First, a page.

Investigators are looking into whether money that was meant for investment purposes was illegally routed to personal accounts, including that of Malaysian Prime Minister Najib Razak.
1MDB money was allegedly used to pay for properties and luxury items owned by Malaysian financier Low Taek Jho, or Jho Low, including a private jet, art pieces and premium homes in the US.
Prosecutors also believe the money helped finance a film - The Wolf Of Wall Street - for the production company of Mr Najib's stepson, Mr Riza Aziz.
Investigators in multiple countries are now looking into how 1MDB funds might have flowed through their financial systems.
The US is seeking to recover more than US$1 billion in assets in a civil forfeiture suit, including the profits and assets of The Wolf Of Wall Street.
US Department of Justice officials describe it as the largest single action ever brought under the Kleptocracy Asset Recovery Initiative.
The suit names Mr Low, Mr Riza and other associates of the duo as conspirators.
In Singapore, criminal action has proceeded against two former BSI Singapore bankers who had a role in the conspiracy.
BSI Singapore, a private bank headquartered in Switzerland, also had its licence revoked by Singapore's central bank as part of the crackdown on alleged illicit money flows involving 1MDB.
The authorities here have seized around S$240 million of assets - bank accounts and properties - over the course of the investigation. Half of these belong to Low and his immediate family.
S'pore banker at centre of probe
Who is Singapore Banker 1?
The term was used in the US Federal Bureau of Investigation's (FBI) probe to refer to a key figure in the 1Malaysia Development Berhad (1MDB) saga with ties to a shell company that is important in the investigation.
So far, only two Singaporean bankers have been formally charged - Yeo Jiawei, 33, and Kelvin Ang, 34.
Yeo, a former BSI Singapore banker was described by prosecutors here as having played a "central role" in moving large amounts of monies and concealing transactions.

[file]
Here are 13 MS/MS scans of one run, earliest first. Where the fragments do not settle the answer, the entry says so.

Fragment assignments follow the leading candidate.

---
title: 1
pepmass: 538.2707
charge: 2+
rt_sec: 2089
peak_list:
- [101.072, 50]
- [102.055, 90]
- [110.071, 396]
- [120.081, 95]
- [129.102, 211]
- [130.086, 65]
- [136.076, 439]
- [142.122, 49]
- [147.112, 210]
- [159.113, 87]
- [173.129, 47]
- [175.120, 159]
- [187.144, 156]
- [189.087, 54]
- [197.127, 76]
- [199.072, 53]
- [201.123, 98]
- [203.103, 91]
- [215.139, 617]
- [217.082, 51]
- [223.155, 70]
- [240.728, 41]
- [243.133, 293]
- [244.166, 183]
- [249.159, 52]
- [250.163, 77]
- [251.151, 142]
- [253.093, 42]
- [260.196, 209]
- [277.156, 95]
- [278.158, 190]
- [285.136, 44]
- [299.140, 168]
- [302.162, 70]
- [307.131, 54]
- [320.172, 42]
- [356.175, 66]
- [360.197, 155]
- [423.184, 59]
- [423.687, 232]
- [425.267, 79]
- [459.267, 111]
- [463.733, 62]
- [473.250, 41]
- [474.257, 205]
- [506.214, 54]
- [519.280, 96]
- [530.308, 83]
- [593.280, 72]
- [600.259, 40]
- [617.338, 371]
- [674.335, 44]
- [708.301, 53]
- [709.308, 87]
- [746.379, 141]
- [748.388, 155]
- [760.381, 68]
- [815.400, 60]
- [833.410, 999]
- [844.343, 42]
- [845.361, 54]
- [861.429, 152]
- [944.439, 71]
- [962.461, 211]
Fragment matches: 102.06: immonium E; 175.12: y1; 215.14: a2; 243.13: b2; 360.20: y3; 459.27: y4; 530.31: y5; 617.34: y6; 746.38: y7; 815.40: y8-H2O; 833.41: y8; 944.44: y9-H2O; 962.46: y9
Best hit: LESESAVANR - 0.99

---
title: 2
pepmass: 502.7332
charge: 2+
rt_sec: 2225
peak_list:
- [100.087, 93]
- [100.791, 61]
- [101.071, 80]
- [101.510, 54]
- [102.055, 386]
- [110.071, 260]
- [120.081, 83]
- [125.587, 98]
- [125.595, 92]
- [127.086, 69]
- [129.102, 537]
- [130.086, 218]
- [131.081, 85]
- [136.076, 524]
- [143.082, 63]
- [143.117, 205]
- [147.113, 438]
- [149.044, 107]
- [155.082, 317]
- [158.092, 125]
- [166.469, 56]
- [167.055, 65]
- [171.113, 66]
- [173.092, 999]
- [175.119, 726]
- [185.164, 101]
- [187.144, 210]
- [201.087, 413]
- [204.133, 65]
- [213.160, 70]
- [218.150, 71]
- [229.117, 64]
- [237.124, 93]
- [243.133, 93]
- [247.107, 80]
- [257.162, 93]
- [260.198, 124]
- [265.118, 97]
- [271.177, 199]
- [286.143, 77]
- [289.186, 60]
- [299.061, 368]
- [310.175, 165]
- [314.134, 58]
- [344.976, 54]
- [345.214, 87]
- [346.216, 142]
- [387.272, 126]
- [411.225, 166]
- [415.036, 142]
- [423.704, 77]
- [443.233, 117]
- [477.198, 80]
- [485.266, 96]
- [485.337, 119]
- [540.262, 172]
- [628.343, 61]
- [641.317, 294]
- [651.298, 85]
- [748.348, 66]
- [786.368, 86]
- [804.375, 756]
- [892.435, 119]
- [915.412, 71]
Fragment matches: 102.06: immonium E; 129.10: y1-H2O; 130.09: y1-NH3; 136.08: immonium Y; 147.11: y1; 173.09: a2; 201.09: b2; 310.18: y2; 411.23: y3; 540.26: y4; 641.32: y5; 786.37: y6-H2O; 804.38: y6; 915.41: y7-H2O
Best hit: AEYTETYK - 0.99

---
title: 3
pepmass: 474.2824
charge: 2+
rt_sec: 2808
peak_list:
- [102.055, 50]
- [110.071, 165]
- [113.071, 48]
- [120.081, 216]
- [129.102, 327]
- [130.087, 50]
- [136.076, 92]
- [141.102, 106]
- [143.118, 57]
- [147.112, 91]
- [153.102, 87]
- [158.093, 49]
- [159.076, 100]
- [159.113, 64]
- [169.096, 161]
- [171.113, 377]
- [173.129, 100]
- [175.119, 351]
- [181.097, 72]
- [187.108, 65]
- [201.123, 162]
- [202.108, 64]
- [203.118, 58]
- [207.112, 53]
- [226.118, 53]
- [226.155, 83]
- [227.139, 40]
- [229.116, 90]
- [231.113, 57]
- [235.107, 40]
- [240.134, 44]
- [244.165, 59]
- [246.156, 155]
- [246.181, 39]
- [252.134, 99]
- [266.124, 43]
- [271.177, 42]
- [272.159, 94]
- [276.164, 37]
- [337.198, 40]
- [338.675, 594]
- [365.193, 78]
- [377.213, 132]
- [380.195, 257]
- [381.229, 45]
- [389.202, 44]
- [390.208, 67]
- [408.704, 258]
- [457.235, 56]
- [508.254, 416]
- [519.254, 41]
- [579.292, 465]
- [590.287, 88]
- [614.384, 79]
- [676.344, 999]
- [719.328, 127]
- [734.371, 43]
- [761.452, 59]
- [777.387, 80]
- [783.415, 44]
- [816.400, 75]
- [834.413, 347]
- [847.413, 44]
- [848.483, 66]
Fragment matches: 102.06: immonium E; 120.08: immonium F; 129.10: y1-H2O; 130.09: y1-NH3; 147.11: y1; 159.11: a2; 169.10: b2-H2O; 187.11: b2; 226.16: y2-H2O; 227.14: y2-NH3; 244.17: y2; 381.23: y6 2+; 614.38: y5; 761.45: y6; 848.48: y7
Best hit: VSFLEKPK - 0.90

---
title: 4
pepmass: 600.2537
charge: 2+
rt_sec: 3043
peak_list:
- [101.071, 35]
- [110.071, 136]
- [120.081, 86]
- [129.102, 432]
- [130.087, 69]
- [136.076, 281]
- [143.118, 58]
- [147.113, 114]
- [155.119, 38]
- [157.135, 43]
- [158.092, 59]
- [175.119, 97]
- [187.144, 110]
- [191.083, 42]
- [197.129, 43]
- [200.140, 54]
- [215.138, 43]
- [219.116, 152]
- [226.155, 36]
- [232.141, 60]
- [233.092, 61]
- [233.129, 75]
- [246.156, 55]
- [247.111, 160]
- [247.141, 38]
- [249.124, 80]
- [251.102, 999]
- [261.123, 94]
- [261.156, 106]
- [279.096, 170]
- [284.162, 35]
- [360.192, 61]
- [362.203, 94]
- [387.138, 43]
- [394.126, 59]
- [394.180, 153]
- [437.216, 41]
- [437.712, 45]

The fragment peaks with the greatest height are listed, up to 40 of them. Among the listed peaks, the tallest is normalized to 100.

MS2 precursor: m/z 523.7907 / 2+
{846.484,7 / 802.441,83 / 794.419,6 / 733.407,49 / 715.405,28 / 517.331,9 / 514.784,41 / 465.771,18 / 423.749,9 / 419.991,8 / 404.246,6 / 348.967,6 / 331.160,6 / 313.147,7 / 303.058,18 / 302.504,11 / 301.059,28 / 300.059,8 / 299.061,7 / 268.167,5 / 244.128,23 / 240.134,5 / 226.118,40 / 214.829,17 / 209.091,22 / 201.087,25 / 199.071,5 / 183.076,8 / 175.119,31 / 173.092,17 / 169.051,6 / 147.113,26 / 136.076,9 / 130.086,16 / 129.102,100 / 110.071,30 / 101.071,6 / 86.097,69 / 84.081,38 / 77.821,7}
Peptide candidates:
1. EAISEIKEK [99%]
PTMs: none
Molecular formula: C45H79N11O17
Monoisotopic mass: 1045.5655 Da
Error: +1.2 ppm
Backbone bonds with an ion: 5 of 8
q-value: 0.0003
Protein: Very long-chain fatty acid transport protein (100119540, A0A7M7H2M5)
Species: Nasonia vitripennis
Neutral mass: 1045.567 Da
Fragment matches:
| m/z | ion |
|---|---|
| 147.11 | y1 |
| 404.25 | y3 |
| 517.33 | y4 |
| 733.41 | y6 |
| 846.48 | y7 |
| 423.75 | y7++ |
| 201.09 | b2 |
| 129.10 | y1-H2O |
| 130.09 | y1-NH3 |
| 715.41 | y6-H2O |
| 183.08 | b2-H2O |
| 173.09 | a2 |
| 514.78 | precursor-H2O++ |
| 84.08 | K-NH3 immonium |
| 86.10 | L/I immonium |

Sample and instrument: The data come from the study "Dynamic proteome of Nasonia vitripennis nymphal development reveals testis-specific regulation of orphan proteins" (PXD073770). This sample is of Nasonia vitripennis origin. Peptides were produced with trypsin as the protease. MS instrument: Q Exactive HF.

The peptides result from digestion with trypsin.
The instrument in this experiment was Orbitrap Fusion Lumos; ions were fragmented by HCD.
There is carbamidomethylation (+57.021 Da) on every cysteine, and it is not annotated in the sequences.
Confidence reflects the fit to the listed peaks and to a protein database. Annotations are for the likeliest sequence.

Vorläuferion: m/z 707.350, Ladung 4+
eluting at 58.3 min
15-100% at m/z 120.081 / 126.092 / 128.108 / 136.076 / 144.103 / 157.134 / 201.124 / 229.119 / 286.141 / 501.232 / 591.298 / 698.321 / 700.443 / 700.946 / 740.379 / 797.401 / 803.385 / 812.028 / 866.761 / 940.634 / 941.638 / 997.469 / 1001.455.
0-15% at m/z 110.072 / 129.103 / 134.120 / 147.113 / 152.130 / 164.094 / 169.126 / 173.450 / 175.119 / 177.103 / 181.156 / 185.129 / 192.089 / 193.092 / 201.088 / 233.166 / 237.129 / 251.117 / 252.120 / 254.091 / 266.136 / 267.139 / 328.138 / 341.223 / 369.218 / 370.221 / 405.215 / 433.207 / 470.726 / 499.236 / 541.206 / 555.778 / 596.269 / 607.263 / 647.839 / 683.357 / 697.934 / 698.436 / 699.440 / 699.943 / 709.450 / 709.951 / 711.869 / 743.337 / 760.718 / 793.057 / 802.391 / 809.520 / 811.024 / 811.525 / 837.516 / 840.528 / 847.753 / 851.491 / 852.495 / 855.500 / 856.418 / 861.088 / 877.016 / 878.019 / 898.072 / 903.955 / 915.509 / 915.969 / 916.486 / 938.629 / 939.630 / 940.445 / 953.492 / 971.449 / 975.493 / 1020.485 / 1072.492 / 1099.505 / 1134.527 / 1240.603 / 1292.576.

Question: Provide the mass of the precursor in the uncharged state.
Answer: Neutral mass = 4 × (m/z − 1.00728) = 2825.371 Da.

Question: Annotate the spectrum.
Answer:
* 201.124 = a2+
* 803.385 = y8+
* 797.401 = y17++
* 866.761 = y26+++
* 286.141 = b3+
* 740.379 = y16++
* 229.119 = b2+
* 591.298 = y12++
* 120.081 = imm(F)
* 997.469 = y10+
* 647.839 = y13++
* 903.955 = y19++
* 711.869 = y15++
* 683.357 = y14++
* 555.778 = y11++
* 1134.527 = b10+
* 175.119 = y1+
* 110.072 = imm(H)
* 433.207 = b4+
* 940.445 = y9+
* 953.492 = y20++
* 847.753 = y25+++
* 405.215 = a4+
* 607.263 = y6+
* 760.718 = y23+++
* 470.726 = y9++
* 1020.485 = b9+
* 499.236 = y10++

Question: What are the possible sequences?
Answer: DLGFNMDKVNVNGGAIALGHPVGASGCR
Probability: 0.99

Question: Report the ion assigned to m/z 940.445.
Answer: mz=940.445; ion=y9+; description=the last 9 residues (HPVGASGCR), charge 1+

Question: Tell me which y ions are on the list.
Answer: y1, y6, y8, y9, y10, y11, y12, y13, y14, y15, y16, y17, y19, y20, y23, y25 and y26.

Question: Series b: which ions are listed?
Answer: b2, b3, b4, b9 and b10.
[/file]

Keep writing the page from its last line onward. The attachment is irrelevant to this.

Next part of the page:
He was charged here with money laundering offences in April.
So far, his involvement has not been linked to Good Star Account (GSA), where more than US$1 billion (S$1.4 billion) of 1MDB funds allegedly flowed through, but to a separate 1MDB fund in the Cayman Islands.
Yeo is currently held in remand, and his case is still before the courts.
Another Singaporean banker linked to the case is Mr Yak Yew Chee, an ex-BSI Singapore banker who was also Malaysian financier Jho Low's private banker.
Once a star banker in BSI Singapore, he was put on unpaid leave last year.
According to the Monetary Authority of Singapore (MAS), six ex-BSI bankers are being investigated for criminal offences.
Mr Yak is one of the six, but has not yet been charged. He has denied any wrongdoing.
What is the connection to BSI Singapore?
Singapore Banker 1 is described as a former RBS Coutts banker who left the bank to join BSI Singapore. In 2009, more than 70 bankers left RBS Coutts in a mass defection to join BSI Singapore.
BSI Singapore was shut down by the MAS in May for breaching anti-money laundering rules.
FBI investigators alleged that Singapore Banker 1 is named in the corporate records of a shell company, Good Star Limited, which was formed in the Seychelles in 2009 and held the GSA.
Around US$20 million was eventually routed to the private bank account of a person identified as Malaysian Official 1, the report said.
Good Star is controlled by Mr Low, the report said.
Singapore Banker 1 is believed to have managed the GSA - the company's books, records and minutes were kept in his or her office at 50, Raffles Place.
The office is also designated as the location where "all correspondence" to Good Star should be sent, said the report.